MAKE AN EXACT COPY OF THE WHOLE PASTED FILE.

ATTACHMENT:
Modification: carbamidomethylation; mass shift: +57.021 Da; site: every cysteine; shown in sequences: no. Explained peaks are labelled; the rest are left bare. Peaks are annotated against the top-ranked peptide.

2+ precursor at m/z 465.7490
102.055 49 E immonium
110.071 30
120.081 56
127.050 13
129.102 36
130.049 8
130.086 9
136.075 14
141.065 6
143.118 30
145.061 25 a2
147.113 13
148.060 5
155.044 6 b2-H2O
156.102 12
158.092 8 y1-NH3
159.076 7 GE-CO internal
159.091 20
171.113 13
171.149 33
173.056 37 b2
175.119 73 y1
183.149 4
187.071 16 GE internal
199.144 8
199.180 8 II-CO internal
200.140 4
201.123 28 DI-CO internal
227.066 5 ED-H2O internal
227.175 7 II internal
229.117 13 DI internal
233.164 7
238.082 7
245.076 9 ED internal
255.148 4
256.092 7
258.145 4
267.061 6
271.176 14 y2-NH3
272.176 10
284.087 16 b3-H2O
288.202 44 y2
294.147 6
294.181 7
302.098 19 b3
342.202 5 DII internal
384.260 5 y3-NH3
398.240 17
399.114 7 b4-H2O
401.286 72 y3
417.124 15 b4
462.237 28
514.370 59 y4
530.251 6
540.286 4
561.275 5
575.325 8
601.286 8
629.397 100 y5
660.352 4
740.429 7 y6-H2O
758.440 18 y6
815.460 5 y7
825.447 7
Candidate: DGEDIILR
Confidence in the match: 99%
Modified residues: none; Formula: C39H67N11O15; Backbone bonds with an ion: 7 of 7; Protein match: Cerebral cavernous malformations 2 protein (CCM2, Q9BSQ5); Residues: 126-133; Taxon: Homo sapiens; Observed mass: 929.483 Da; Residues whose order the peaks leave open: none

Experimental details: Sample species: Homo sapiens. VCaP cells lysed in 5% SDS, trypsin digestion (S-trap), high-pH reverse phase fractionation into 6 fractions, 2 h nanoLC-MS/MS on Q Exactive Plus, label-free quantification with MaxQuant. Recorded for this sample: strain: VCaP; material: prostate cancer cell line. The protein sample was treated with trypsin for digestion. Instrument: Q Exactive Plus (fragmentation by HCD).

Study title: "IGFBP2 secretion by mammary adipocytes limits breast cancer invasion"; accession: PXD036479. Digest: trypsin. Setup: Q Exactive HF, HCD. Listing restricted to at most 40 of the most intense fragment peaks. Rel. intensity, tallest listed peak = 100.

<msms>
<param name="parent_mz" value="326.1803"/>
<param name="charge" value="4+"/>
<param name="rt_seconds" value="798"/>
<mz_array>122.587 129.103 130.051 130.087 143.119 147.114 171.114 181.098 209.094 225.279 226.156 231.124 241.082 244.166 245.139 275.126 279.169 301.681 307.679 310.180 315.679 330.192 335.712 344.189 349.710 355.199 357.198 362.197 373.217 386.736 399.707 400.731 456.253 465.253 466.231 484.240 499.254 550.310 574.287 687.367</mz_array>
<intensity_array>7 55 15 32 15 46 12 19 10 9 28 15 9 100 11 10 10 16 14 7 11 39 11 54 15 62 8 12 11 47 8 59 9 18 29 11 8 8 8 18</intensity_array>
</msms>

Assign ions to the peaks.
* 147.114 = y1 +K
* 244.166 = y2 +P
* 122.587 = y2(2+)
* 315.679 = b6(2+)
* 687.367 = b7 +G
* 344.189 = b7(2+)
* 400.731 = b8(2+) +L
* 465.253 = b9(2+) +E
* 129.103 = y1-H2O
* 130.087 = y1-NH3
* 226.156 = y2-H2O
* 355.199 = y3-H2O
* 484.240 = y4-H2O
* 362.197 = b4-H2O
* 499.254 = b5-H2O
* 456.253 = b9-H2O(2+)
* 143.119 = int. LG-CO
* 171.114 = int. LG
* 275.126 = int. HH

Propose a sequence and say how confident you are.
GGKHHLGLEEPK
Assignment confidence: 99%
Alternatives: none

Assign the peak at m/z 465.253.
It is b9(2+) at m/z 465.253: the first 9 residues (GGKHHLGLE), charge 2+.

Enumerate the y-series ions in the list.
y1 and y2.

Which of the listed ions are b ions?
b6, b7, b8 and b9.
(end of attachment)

Modification: carbamidomethylation; mass shift: +57.021 Da; site: every cysteine; shown in sequences: no. Explained peaks are labelled; the rest are left bare. Peaks are annotated against the top-ranked peptide.

2+ precursor at m/z 465.7490
102.055 49 E immonium
110.071 30
120.081 56
127.050 13
129.102 36
130.049 8
130.086 9
136.075 14
141.065 6
143.118 30
145.061 25 a2
147.113 13
148.060 5
155.044 6 b2-H2O
156.102 12
158.092 8 y1-NH3
159.076 7 GE-CO internal
159.091 20
171.113 13
171.149 33
173.056 37 b2
175.119 73 y1
183.149 4
187.071 16 GE internal
199.144 8
199.180 8 II-CO internal
200.140 4
201.123 28 DI-CO internal
227.066 5 ED-H2O internal
227.175 7 II internal
229.117 13 DI internal
233.164 7
238.082 7
245.076 9 ED internal
255.148 4
256.092 7
258.145 4
267.061 6
271.176 14 y2-NH3
272.176 10
284.087 16 b3-H2O
288.202 44 y2
294.147 6
294.181 7
302.098 19 b3
342.202 5 DII internal
384.260 5 y3-NH3
398.240 17
399.114 7 b4-H2O
401.286 72 y3
417.124 15 b4
462.237 28
514.370 59 y4
530.251 6
540.286 4
561.275 5
575.325 8
601.286 8
629.397 100 y5
660.352 4
740.429 7 y6-H2O
758.440 18 y6
815.460 5 y7
825.447 7
Candidate: DGEDIILR
Confidence in the match: 99%
Modified residues: none; Formula: C39H67N11O15; Backbone bonds with an ion: 7 of 7; Protein match: Cerebral cavernous malformations 2 protein (CCM2, Q9BSQ5); Residues: 126-133; Taxon: Homo sapiens; Observed mass: 929.483 Da; Residues whose order the peaks leave open: none

Experimental details: Sample species: Homo sapiens. VCaP cells lysed in 5% SDS, trypsin digestion (S-trap), high-pH reverse phase fractionation into 6 fractions, 2 h nanoLC-MS/MS on Q Exactive Plus, label-free quantification with MaxQuant. Recorded for this sample: strain: VCaP; material: prostate cancer cell line. The protein sample was treated with trypsin for digestion. Instrument: Q Exactive Plus (fragmentation by HCD).

Study title: "IGFBP2 secretion by mammary adipocytes limits breast cancer invasion"; accession: PXD036479. Digest: trypsin. Setup: Q Exactive HF, HCD. Listing restricted to at most 40 of the most intense fragment peaks. Rel. intensity, tallest listed peak = 100.

<msms>
<param name="parent_mz" value="326.1803"/>
<param name="charge" value="4+"/>
<param name="rt_seconds" value="798"/>
<mz_array>122.587 129.103 130.051 130.087 143.119 147.114 171.114 181.098 209.094 225.279 226.156 231.124 241.082 244.166 245.139 275.126 279.169 301.681 307.679 310.180 315.679 330.192 335.712 344.189 349.710 355.199 357.198 362.197 373.217 386.736 399.707 400.731 456.253 465.253 466.231 484.240 499.254 550.310 574.287 687.367</mz_array>
<intensity_array>7 55 15 32 15 46 12 19 10 9 28 15 9 100 11 10 10 16 14 7 11 39 11 54 15 62 8 12 11 47 8 59 9 18 29 11 8 8 8 18</intensity_array>
</msms>

Assign ions to the peaks.
* 147.114 = y1 +K
* 244.166 = y2 +P
* 122.587 = y2(2+)
* 315.679 = b6(2+)
* 687.367 = b7 +G
* 344.189 = b7(2+)
* 400.731 = b8(2+) +L
* 465.253 = b9(2+) +E
* 129.103 = y1-H2O
* 130.087 = y1-NH3
* 226.156 = y2-H2O
* 355.199 = y3-H2O
* 484.240 = y4-H2O
* 362.197 = b4-H2O
* 499.254 = b5-H2O
* 456.253 = b9-H2O(2+)
* 143.119 = int. LG-CO
* 171.114 = int. LG
* 275.126 = int. HH

Propose a sequence and say how confident you are.
GGKHHLGLEEPK
Assignment confidence: 99%
Alternatives: none

Assign the peak at m/z 465.253.
It is b9(2+) at m/z 465.253: the first 9 residues (GGKHHLGLE), charge 2+.

Enumerate the y-series ions in the list.
y1 and y2.

Which of the listed ions are b ions?
b6, b7, b8 and b9.